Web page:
At that time John was suffering the tribulation that is involved in isolation. Banished to Patmos, he was cut off from his fellow-believers, yet he was in no way isolated from His Lord. On a certain first day of the week, which is the Lord’s Day, he was carried outside himself by the special energy of the Holy Spirit of God, and so he was brought into a condition in which he was enabled to see and hear heavenly things. It is well for us to remember that though we have never needed, and therefore never come under such a special action of the Spirit, yet it is only by the ordinary action and energy of the Spirit that we discern and apprehend anything of the things of God.

He tells us first what he heard. A powerful voice of authority bade him write the things he was about to see in a book, and send it to seven selected churches in the Province of Asia. John was thus constituted a Seer. He was also told that it was the Divine intention that the revelation he was now to receive should be enshrined in a Book. In their eagerness to get rid of a written revelation from God, men decry the Scriptures and accuse of “Bibliolatry” those of us who accept the Bible and reverence it as the Word of God. They would like us to regard a book revelation as something quite beneath the Divine dignity. We, on the contrary, regard it as exactly suitable to His dealings with men whom He has endowed with powers of reading and writing, and who have learned to hand on knowledge from one generation to another by means of books. The seven churches were to have the book, and that which they symbolized—the whole church throughout the centuries until the Lord comes—was to have it too.

The seven churches, whether we view them historically or prophetically, differed widely in their character and state, yet the same revelation of things to come would be salutary for each. Let those who decry the study of prophecy note this! Whatever our spiritual state as individuals may be, it will be for our health and blessing if we gain a clear understanding of the solemn scenes of judgment by which God is going to bring earth’s sad story to a triumphant conclusion.

Hearing this trumpet voice of authority, John turned to see the majestic Person who uttered it, and thus was he brought face to face with his Lord, and granted a sight of the One he had once known so well on earth, but now displayed in a character and amidst circumstances that to him were entirely new.

The Lord Jesus presented Himself to John as “like unto the Son of Man.” This was not an unknown title to John, for Jesus in the days of His flesh spoke of Himself thus. What was new was the fact that the Son of Man had exchanged conditions of humiliation for surroundings of glory. John had just been instructed to write in a book what he saw, and this he faithfully carried out. In the course of this book he describes a great many things that passed before his vision, but all of them hinge on this first great vision of the Son of Man in His judicial glory. The Lord’s own words were that the Father had given Him authority to execute judgment, “because He is the Son of Man” (John 5:27).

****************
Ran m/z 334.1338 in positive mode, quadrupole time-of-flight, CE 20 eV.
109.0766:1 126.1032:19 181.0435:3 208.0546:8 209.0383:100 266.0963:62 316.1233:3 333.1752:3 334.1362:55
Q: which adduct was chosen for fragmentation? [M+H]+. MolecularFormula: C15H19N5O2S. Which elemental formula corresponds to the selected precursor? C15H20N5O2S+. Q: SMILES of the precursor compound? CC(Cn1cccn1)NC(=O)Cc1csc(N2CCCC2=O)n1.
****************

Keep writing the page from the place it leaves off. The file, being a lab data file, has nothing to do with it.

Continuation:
The description given to us in verses Revelation 1:13-17 speaks entirely of judgment. John had once leant on Jesus’ breast at supper, now that same breast is under restraint, girt about with a girdle of gold. The sight of His head was like unto that of “The Ancient of Days” of Daniel 7:1-28, in whose presence “the judgment was set, and the books were opened.” The eye symbolizes intelligence and discernment, and His were as a flame of fire, not only discerning but also resolving all things into their first elements. So too, His feet, which contact the earth, and under which all things are put, were as fine brass glowing in a furnace, just as once the fine brass of the altar glowed beneath the fire of the sacrifices. His voice was full of authority and majesty, irresistible like the thunderous roar of the ocean.

The right hand too speaks of power. His tongue was like “a sharp two-edged sword :” that is, His verdicts had all the discerning and cutting power of the veritable word of God. Finally, His whole countenance was clothed with sun-like glory, too bright for mortal eyes. No wonder, that in the presence of such an One—the Son of Man, arising to judgment, invested with the insignia and glory of Deity—John fell at His feet as dead.

But though he was a servant, and therefore a subject of His judicial scrutiny, John was also a saint, and hence a subject of His grace. His grace is as great as His glory. His right hand, which held the seven stars, was laid upon John, so that he might be lifted up and strengthened to receive and record the visions in which the revelation was to be conveyed. “Fear not,” was the assuring word.